How to have pumpkins for pie by fall

Grow your own pumpkins and bake them too

Can anything beat homemade pumpkin pie for Thanksgiving dessert? Not if the pie is made from homegrown pumpkins. Growing and baking your pies from scratch is a fine family project, and if the rich pumpkin flavor doesn't surpass any pie you ever tasted, your sense of accomplishment will.

June is the time to start growing your pumpkins from seeds. Check catalogs and seed packets for varieties recommended for pies.

Last year, we grew several kinds in Sunset's test garden, then sent the harvest to our test kitchen, where cooks used the puréed pumpkin flesh in scratch pies. In the tasting that followed, 'Cinderella' won top honors and 'Small Sugar' came in a close second. Both varieties have a rich, sweet pumpkin flavor and flesh that bakes well into a firm but creamy filling.


'Cinderella' (also sold as 'Rouge Vif d'Etampes') and 'Small Sugar' are available from Nichols Garden Nursery (866/408-4851 or and Territorial Seed Co. (541/942-9547 or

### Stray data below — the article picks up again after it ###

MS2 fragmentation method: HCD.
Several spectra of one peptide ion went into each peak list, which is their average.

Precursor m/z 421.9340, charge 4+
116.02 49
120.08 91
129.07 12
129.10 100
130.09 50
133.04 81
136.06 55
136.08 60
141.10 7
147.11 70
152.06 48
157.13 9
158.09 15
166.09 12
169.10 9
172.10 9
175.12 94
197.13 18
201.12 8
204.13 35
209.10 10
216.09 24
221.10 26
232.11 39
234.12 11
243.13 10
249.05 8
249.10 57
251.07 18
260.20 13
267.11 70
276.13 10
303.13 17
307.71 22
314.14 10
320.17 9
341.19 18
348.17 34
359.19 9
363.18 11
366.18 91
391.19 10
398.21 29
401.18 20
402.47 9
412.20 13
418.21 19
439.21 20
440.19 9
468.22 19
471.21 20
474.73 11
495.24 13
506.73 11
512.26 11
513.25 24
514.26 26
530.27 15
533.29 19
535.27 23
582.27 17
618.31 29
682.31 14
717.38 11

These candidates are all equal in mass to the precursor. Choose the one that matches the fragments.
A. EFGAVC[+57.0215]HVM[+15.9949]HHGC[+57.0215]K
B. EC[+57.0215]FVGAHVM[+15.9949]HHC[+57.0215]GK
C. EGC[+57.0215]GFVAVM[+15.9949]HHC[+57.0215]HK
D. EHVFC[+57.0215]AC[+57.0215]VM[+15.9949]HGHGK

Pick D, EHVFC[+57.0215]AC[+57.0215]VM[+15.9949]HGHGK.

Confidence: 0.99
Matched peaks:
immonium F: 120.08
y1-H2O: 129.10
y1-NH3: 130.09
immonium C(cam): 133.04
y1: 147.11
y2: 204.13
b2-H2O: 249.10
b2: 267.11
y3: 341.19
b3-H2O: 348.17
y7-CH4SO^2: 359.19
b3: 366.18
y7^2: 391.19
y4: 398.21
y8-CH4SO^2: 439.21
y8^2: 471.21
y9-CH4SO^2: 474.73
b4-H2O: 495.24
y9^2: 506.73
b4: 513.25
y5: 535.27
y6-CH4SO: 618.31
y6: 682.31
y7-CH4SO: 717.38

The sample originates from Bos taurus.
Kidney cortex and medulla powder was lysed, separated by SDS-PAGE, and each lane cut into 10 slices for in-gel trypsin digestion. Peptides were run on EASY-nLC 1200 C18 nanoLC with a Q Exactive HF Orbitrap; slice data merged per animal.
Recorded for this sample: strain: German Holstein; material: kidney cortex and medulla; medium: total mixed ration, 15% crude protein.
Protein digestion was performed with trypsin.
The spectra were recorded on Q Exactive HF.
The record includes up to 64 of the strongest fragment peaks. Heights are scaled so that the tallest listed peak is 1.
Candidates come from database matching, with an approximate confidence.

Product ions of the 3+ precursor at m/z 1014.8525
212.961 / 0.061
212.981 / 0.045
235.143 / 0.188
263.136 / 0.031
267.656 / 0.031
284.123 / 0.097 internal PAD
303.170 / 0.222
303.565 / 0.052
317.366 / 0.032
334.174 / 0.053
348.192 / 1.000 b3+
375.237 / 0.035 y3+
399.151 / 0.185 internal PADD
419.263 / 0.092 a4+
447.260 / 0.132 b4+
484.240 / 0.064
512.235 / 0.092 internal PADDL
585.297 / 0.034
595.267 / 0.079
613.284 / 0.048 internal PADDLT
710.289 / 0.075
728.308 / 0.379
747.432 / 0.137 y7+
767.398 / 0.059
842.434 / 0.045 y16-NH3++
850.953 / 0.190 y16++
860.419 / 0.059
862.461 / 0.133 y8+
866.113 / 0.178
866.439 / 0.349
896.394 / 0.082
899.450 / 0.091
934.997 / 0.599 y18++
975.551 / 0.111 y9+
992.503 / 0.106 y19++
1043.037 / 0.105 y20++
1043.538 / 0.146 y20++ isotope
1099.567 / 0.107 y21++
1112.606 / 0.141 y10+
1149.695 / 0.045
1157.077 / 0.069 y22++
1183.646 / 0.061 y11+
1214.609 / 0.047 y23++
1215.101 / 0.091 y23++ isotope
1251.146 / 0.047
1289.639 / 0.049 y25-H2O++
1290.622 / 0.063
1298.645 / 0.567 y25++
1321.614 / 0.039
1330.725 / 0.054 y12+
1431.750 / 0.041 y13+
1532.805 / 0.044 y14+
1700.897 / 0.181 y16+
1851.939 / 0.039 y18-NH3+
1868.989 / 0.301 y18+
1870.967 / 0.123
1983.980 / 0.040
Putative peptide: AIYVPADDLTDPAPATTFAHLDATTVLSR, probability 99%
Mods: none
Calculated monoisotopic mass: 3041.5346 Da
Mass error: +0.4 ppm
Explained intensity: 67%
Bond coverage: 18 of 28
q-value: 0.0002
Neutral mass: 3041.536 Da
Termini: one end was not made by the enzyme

Choose a site in full sun. After the danger of frost is past and the soil is warm, create mounds of soil about 6 inches high, 1 foot in diameter, and 6 to 8 feet apart (remember, one pumpkin vine can eventually occupy up to 500 square feet of space). Sow seeds 1 inch deep, planting five or six per hill.

After the seeds sprout, thin to the two strongest seedlings. As they grow, steer new shoots in the direction you want them to crawl.

When you water, try not to splash the leaves, since this encourages mildew. Feed plants regularly with a balanced granular fertilizer or liquid plant food.

Protect the shell. As the pumpkins mature, slip a sheet of plastic foam, a piece of plywood, or a shingle under each fruit. This will keep the pumpkin's shell from touching the ground and developing rot.

Pumpkins mature three to four months after planting. When the shell has hardened and has a strong, even yellow color, harvest is close. In cold areas, after the first frost kills the leaves, cut the fruit from the vine, leaving at least an inch of stem. Elsewhere, harvest after the leaves and vines turn brown and brittle.

Store pumpkins in a cool, dry place until you are ready to prepare them for pie.